It is a bit disheartening that we allow rampant misuse of a word in English to cause us to change the definition.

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David Shealey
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IBA SS, BB, BBG, 10/10ths.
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post #19 of 23 Old Oct 18th, 2007, 7:19 am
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David,

Bill Bryson explains it all in this book

http://search.barnesandnoble.com/boo...80715435&itm=5

Simon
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post #20 of 23 Old Oct 18th, 2007, 8:47 am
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Quote:
Originally Posted by simoncharles
David,

Bill Bryson explains it all in this book

http://search.barnesandnoble.com/boo...80715435&itm=5

Simon
I will have to get that one. Looks like a fun read. Thanks.

I don't want to achieve immortality through my work...I want to achieve it through not dying.

David Shealey
Dandridge, TN
EX: '01 Black LT, BAT BYKE (Totaled at 110,000 miles)
IBA SS, BB, BBG, 10/10ths.
No bike now, but maybe in the future.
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post #21 of 23 Old Oct 18th, 2007, 8:53 am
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Quote:
Originally Posted by Schweintechnik
When we were developing the assembly processes & equipment for the vibration-reduction material now applied to the insides of most H-D rear fenders, I took on the same challenge in attempting to educate everyone that it was not "fender dampening" material, but "fender damping" material. I was soon overruled by someone who pulled out a dictionary and pointed out that "dampen" (and the "dampening" variant) is now generally accepted to mean to deaden, restrain, depress, or reduce amplitude.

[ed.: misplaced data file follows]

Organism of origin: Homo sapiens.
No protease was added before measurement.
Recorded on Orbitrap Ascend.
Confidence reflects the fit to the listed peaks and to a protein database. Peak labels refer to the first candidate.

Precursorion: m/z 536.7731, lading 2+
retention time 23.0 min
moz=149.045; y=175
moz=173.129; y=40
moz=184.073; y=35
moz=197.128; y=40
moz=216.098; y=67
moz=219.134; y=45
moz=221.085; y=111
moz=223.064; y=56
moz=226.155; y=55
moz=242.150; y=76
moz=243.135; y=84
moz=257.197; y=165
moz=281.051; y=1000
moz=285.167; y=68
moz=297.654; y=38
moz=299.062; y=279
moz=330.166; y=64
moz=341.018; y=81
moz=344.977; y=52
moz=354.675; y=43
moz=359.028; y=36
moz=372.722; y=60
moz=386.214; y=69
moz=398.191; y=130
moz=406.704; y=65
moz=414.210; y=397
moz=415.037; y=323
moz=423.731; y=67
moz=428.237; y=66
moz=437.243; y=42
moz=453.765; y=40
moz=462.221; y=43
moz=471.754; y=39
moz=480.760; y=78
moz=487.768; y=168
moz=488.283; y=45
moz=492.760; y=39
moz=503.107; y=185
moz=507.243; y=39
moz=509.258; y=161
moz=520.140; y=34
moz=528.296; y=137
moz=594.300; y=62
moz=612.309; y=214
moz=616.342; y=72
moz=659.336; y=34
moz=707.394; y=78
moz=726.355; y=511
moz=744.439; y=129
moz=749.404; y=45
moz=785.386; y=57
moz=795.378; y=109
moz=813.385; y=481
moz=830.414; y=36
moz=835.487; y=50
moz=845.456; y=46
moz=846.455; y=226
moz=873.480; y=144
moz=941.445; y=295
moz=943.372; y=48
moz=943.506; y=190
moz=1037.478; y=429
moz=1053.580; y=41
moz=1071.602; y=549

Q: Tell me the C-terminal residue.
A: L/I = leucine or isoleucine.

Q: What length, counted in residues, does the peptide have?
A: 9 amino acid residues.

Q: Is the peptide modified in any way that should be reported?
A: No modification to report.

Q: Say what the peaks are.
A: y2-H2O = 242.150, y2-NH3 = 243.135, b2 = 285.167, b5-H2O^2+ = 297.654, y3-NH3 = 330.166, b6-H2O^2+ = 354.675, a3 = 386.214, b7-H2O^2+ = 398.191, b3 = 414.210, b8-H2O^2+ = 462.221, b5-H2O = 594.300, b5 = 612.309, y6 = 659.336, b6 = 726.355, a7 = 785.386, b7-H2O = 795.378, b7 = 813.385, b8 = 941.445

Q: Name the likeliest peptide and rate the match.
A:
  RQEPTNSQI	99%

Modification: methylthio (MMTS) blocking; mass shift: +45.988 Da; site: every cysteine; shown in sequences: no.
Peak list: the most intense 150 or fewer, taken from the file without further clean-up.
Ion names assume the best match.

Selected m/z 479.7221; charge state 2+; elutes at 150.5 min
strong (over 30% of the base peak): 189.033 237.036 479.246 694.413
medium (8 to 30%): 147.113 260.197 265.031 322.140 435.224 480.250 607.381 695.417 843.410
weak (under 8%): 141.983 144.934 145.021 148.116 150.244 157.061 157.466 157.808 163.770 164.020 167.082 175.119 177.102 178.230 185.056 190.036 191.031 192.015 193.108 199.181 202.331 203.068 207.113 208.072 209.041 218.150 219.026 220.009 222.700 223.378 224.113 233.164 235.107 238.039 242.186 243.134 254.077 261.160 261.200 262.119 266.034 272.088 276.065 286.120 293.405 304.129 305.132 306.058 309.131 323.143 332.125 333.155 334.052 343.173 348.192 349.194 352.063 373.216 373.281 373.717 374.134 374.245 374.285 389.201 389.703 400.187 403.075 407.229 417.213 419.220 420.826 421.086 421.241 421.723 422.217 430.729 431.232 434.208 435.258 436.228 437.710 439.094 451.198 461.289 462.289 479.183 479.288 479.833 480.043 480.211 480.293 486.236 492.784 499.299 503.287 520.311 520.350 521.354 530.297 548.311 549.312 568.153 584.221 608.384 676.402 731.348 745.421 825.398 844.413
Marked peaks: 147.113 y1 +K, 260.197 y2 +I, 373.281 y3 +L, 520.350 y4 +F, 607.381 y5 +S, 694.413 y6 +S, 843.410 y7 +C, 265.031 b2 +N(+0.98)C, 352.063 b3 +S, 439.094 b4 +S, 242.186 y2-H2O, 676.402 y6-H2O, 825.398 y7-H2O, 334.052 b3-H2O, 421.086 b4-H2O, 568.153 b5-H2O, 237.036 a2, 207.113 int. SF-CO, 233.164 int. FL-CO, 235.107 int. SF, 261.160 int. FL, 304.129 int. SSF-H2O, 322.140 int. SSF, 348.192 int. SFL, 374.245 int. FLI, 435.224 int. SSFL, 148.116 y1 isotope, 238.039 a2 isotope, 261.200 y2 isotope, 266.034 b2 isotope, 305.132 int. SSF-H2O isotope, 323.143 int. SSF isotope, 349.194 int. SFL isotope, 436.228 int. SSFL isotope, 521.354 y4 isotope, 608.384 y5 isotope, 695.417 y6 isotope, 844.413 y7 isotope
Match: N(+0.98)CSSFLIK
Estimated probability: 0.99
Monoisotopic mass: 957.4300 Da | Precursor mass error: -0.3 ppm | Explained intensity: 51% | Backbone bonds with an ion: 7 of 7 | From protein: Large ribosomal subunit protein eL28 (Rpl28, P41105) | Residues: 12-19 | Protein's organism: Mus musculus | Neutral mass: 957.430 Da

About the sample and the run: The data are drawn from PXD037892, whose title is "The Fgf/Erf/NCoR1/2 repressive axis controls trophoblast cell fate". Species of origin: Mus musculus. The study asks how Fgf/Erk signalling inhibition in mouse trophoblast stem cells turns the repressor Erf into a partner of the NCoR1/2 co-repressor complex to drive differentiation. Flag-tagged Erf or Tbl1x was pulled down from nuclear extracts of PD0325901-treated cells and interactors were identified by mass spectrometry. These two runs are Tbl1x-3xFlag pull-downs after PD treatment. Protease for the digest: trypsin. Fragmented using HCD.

I guess when enough people make the same mistake, it becomes acceptable. Two wrongs don't make a right, unless they are well-published.

Same thing happened to "preventive" when it became "preventative" and "orient" when it became "orientate". Next I think we'll see "supposably" in the dictionary.

Bugs the snot outta me.
My absolute favorite is "dead body". What would happen if someone ever found a "live body"?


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post #22 of 23 Old Oct 18th, 2007, 12:18 pm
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Quote:
Originally Posted by simoncharles
David,

Bill Bryson explains it all in this book

http://search.barnesandnoble.com/boo...80715435&itm=5

Simon
Looks interesting. I also like Richard Lederer's book, Crazy English.

Thanks for the tip!

Dave

'03 K1200LT-C Dark Graphite
'96 Triumph Sprint 900 British Racing Green (traded)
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post #23 of 23 Old Oct 18th, 2007, 1:55 pm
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David / Dave,

You are welcome.

If you order online, this one is by the same author and is a fascinating and extremely educational read. I think it should be compulsory reading for school children of any age.

http://search.barnesandnoble.com/boo...8184&pwb=1&z=y

Simon